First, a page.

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Windows editors - do they have to be so bad?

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I've just been looking at a few more Windows editors.  Originally, I was looking for these features:

* Automatic back-ups
* Bookmarks
* Edit multiple files (tabbed interface?)
* Ability to specify filters as external user tools (most seem to unable to cope with redirection symbols)
I looked at (freeware) Metapad, TED Notepad (great little editor), Crimson Editor (nice), PSPad, Notetab Light, PFE, Editor2, ConTEXT, and briefly at (payware) Boxer.  I have a copy of Notepad++ to try.  I'd be interested in further recommendations, but (correct me if I'm wrong) none of those I've seen so far seemed to have all the features I wanted.  Worse, another very serious lack became obvious: the Windows-Notepad idea of marking text is a feeble, crippled thing.  In almost all the Windows editors I've seen, you have to use the mouse, or Shift-arrow keys, to mark text.  If you press almost any other key, you lose the marked area and have to start again.  That means that if you want to mark a long piece of text, you have to keep tediously scrolling down and just hope you don't overshoot your target.

Compare this with WordStar-style editors.  You drop a Start Block marker with Control-K,B (^KB).  You can use ^QF Find to locate a target point, or ^QM/^Q1 to go to a bookmark - and the Start Block marker is unaffected while you do so.  When you've marked what you want, you drop an End Block marker with ^KK and the block is locked as a unit.  You can still whizz around the file without affecting your marked area.  It only becomes unmarked when you make a deliberate action to unmark it.  That's a far more efficient way than Notepad-style for handling text.  True, I believe Boxer and TED Notepad both have limited work-arounds, but not as good.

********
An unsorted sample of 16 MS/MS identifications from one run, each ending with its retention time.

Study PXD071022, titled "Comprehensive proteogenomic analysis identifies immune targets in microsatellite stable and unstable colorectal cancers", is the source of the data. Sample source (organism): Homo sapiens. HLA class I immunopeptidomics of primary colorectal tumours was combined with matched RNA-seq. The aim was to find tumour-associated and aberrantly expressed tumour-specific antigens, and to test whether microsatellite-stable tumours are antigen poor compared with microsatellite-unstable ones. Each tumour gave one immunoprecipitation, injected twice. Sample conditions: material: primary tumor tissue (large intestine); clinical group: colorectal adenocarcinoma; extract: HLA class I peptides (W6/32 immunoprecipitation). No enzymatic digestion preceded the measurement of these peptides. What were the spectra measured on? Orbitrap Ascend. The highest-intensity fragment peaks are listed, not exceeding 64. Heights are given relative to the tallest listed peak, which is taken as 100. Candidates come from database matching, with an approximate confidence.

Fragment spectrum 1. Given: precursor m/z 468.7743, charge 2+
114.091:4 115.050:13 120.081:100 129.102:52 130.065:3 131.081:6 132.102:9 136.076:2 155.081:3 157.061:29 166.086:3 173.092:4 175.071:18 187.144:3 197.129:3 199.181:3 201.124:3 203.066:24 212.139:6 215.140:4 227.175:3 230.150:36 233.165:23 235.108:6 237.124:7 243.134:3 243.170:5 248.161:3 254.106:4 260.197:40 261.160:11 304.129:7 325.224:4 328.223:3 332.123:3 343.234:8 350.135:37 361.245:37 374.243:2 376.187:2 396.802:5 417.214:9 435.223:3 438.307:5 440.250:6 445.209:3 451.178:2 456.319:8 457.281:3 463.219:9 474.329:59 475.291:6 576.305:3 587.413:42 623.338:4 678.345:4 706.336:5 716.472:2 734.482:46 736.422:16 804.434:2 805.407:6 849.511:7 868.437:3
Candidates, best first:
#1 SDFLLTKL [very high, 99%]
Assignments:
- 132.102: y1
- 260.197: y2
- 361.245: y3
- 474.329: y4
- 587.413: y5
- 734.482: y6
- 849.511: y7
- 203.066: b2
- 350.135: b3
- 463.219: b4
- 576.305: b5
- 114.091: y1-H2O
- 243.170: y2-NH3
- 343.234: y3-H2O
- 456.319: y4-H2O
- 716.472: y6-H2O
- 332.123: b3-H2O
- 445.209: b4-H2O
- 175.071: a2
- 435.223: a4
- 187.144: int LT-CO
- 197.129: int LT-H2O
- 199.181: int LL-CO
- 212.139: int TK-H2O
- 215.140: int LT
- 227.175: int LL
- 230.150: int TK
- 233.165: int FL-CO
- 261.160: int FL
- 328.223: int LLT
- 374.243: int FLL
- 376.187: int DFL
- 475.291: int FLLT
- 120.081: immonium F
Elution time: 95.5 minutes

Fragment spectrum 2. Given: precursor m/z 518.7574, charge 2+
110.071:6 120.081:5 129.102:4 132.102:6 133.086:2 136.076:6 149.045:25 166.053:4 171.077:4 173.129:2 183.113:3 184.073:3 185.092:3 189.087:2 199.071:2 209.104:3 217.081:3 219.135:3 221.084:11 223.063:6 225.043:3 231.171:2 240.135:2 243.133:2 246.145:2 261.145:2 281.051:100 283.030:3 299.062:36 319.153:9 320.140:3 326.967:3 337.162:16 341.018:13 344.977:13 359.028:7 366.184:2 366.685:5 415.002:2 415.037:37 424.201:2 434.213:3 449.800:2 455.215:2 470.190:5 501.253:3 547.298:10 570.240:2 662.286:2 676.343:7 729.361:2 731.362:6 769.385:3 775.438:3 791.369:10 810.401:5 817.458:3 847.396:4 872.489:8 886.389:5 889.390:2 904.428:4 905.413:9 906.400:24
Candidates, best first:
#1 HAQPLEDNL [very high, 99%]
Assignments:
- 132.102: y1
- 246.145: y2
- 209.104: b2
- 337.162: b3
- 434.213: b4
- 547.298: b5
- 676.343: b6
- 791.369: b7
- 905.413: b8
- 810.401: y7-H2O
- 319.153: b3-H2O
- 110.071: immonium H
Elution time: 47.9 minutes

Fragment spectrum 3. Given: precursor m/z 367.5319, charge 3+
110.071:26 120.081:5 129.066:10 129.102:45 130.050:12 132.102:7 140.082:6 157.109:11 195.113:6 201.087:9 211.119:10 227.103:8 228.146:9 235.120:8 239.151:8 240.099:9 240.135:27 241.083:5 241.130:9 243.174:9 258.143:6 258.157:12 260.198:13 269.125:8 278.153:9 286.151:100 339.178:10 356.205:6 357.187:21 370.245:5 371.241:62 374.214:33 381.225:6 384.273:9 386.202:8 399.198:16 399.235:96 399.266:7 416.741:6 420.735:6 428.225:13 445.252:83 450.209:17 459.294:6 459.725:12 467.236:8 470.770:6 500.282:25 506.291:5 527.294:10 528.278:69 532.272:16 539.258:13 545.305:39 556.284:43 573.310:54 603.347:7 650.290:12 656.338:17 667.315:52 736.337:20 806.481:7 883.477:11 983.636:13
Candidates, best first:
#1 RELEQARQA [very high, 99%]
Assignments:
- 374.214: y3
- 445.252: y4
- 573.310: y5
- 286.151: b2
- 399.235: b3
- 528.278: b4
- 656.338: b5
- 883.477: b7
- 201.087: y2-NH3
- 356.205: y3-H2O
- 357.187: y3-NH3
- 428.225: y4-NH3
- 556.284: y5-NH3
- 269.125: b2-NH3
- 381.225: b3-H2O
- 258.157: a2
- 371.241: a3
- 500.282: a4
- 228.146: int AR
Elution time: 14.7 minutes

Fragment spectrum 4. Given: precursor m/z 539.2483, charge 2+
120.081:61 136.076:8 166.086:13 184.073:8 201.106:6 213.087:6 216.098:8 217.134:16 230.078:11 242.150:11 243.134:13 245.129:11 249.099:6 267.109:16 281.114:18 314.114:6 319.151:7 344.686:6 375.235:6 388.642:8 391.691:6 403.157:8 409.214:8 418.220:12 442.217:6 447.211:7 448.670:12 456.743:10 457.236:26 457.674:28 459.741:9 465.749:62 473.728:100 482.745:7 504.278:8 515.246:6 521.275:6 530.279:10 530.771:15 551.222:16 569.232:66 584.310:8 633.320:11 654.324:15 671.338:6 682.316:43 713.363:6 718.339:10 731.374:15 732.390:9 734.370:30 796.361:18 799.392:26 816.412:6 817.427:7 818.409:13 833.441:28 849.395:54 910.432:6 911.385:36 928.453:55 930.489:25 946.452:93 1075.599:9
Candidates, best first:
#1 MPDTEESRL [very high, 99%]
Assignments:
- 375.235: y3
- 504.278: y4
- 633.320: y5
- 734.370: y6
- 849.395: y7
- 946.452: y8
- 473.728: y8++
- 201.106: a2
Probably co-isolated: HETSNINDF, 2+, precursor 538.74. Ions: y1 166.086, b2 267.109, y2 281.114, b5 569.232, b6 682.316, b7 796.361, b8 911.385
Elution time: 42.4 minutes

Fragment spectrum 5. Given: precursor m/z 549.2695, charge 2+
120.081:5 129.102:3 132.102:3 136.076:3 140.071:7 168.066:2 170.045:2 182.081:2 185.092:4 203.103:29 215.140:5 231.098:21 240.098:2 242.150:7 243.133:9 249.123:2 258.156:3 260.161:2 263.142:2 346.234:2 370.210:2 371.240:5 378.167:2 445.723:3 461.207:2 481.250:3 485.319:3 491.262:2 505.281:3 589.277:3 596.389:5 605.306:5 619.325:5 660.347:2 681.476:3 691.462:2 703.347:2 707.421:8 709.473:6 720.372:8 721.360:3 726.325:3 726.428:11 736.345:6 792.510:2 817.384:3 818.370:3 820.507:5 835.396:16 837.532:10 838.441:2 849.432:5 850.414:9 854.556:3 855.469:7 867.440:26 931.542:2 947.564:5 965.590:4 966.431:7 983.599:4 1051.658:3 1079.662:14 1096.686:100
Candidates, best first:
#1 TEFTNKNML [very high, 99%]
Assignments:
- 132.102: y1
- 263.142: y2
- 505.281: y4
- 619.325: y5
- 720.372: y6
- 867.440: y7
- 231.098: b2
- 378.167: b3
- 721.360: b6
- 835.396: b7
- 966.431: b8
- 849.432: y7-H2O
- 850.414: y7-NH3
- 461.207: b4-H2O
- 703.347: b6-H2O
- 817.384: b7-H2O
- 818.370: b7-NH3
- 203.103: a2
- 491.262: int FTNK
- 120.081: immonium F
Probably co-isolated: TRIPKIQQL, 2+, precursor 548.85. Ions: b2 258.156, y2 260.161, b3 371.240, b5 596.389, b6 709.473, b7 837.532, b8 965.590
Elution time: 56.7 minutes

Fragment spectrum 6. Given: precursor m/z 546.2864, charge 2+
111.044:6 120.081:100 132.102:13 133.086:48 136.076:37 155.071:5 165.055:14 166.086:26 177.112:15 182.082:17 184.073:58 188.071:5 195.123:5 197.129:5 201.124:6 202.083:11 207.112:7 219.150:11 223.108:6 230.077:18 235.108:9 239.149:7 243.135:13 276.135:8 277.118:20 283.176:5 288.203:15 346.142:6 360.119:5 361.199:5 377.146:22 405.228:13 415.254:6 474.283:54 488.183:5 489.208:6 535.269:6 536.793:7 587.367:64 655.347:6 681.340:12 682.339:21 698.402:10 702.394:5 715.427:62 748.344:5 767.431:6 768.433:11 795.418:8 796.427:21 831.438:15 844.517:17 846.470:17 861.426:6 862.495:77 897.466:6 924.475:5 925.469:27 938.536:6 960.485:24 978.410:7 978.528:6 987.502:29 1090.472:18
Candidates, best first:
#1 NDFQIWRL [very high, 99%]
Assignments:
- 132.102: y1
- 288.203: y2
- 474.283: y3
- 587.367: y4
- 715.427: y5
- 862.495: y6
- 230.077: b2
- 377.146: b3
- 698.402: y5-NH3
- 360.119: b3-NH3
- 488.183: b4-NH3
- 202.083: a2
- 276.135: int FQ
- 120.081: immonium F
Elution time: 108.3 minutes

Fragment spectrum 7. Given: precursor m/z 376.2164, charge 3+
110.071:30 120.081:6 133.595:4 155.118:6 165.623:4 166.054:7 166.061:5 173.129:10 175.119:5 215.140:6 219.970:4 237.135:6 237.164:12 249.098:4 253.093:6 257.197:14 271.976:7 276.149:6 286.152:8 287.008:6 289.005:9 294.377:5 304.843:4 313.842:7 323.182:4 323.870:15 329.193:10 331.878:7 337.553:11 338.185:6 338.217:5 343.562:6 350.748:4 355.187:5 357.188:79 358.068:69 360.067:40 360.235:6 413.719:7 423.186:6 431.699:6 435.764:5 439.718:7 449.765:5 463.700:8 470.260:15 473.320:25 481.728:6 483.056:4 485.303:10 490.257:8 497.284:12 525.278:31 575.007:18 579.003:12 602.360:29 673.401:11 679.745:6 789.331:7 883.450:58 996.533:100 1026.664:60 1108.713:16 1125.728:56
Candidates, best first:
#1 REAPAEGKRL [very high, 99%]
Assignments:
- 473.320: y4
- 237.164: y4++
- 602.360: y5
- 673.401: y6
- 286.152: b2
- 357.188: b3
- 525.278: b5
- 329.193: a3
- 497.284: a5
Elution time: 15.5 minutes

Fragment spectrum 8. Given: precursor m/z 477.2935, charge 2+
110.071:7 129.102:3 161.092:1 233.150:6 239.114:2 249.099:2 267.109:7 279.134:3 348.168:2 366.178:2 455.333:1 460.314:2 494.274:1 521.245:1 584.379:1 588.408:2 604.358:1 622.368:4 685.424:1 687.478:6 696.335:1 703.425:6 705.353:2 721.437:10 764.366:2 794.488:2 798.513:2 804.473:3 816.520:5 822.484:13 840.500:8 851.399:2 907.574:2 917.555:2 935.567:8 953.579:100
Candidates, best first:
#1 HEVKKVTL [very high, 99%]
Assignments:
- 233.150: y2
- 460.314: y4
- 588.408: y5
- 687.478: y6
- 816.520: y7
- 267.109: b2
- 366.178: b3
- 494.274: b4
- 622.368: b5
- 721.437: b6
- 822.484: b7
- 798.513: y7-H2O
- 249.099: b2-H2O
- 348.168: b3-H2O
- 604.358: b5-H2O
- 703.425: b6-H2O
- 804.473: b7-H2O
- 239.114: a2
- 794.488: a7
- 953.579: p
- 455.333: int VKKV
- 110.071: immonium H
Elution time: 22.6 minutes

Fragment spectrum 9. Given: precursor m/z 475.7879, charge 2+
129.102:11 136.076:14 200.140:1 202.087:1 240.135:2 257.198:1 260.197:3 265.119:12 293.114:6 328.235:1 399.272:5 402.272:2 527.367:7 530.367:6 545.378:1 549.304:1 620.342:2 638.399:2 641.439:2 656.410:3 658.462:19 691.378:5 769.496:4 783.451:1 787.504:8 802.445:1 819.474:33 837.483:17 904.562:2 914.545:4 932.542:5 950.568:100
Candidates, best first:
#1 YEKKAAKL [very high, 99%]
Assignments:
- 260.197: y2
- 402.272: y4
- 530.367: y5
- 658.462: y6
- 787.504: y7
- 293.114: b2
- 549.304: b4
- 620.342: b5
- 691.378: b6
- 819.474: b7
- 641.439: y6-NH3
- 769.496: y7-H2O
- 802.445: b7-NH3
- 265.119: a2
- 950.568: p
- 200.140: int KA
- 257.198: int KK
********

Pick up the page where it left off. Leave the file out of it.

Do Windows editors really have to be so bad?  So much worse than my favourite WordStar-style DOS editor, VDE, at handling text?

Of course, WordStar is One True True Way for writers: here's author Robert Sawyer's manifesto on the subject.

maybe gvim is something for you. It keeps backups, it has a bookmark feature (line such-and-such in that file), lets you edit many files, has tabs, and you can filter a file or a selection or even a range of lines through any external program.

Vim and therefore gvim are free of charge. It comes with extended inline documentation about its features.

However, vim works in different modes: input mode and normal mode for example. This concept takes a little time getting used to; I think it works marvelous. :)

You might look at UltraEdit.  I haven't used the feature, but "persistent selection" is available.  UE also handles multiple files and has bookmarks, a tabbed interface, backup options, user tools, and scripting.

It would be easy making a plugin for Notepad++ that has a limited version of your desired selection-mode: dropping a start-marker would provide no visual clue of your selection range, and once an end-marker is placed you'd be back to the usual "Any other keypress loses selection". If NP++ has the other features you need and you can live with this limited thing, let me know and I'll take a look at plugin creation.

Carol Haynes:
You could try EditPad too at

There is also a free lite version (see the link at the bottom of the left hand menu)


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